Diversity, inclusion, and representation are all matters of great concern among orchestras. A wide-ranging discussion touched on issues of colonialism, community impact, engagement, gender parity, programming, youth orchestras, grant agencies and criteria, and land acknowledgment speeches.
Committee work within Players’ Associations is almost universally valued and appreciated, yet only rarely is it paid. Delegates considered whether paying a nominal hourly rate for committee work could encourage greater commitment and professionalism, or whether it would disrupt a culture of selfless volunteerism.
Airline policy and regulations on importing rare and endangered materials were discussed, since the AFM has pursued advocacy on both fronts. An informational booklet prepared by the AFM and CATSA (Canadian Air Transport Security Authority) is available to inform members and security personnel of current policies; it will be updated as regulations develop.
Resolutions and elections
Tommy Banks was honoured for astounding musicianship and inspiring advocacy, which Delegates experienced firsthand when he appeared as keynote speaker at the 2016 Conference in Calgary. Tommy Banks was also a key player in the creation of Edmonton’s Winspear Centre. He was added to the OCSM Honour Roll.
Two dedicated unionists and administrators, who happened to be married, were also honoured for their contributions to Canadian musicians: Ellen Versteeg-Lytwyn, who retires this year after 46 years as Fund Administrator for the Musicians’ Pension Fund of Canada; and Len Lytwyn, who served as Executive Director of the AFM Canadian office and founding Director of Musicians’ Rights Organization Canada. Len passed away in July. Both Ellen and Len were added to the OCSM Honour Roll.
A resolution calling on the AFM to uphold and communicate best practices regarding data security was passed by Delegates. Identity theft has been a growing concern for musicians, and Canada’s Personal Information Protection and Electronic Documents Act (PIPEDA) strongly discourages the use of Social Insurance Numbers as customer identity numbers; the AFM now has unique member numbers, but SIN numbers are still requested on certain forms and contracts.
Elections: Saskatoon Symphony Delegate Melissa Goodchild was elected as Secretary, while Treasurer Liz Johnston and 1st Vice-President Matt Heller were re-elected. All OCSM officers serve two-year terms.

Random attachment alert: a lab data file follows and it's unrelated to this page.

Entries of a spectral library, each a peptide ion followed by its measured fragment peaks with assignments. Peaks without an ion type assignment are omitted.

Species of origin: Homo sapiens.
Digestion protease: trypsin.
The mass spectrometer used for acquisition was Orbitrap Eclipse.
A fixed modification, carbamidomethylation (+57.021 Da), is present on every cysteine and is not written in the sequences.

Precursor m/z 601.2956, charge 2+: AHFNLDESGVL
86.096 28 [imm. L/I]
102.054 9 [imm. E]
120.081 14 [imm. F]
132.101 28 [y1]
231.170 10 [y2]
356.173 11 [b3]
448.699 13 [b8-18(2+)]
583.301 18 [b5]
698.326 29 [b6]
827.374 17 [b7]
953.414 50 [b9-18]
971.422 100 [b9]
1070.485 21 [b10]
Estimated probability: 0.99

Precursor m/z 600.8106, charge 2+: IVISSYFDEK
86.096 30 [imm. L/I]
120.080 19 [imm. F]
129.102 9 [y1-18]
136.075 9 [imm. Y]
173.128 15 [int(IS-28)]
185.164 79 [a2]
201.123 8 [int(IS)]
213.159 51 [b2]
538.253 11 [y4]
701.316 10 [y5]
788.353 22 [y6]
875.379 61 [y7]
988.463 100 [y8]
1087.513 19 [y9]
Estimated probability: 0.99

The 2019 OCSM Conference is planned for mid-August in Hamilton, Ontario -- dates and conference hotel are to be confirmed!
Attendees at this year’s OCSM conference in Quebec City: Row 1: Eline Brock, (Orchestre Symphonique de Québec), Gwen Klassen (Calgary Philharmonic), Xiao Grabke (National Ballet of Canada Orchestra), David Thies-Thompson (National Arts Centre Orchestra), Michelle Zapf-Belanger (Thunder Bay Symphony), Liesel Deppe (Windsor Symphony), Rebecca Morton (Kitchener-Waterloo Symphony), Liz Johnston (OCSM Treasurer). Row 2: Bernard Leblanc (SSD Director for Canada), Etienne Chenard (Symphony Nova Scotia), Francine Schutzman (OCSM President Emerita), Melissa Goodchild (Saskatoon Symphony), Marie-Julie Chagnon (Orchestre Symphonique de Québec), Arlene Dahl (Winnipeg Symphony), Rochelle Skolnick (AFM-SSD Director), Becky Whitling (Vancouver Symphony), Matt Heller (OCSM 1st V-P), Varun Vyas (AFM Local 571), Peter Sametz (Regina Symphony), Morgan Mackenzie (Western Financial Group Insurance), Edith Stacey (Edmonton Symphony), Barbara Hankins (OCSM Publications Editor). Row 3: Miles Jaques (Toronto Symphony), Scott Harrison (CFM Local 149), Alain Cazes (Orchestre Métropolitain), Benoit Cormier (Orchestre Symphonique de Québec), Bob Fraser (OCSM President), Paul Beauchesne (Victoria Symphony), Humbert Martins (Musicians’ Pension Fund of Canada), Richard Sandals (SSD Assoc. Director), Pierre Yves Gagnon (Niagara Symphony), Mark Rogers (Canadian Opera Company Orchestra), Faith Scholfield (OCSM Secretary), Brian Baty (OCSM 2nd V-P).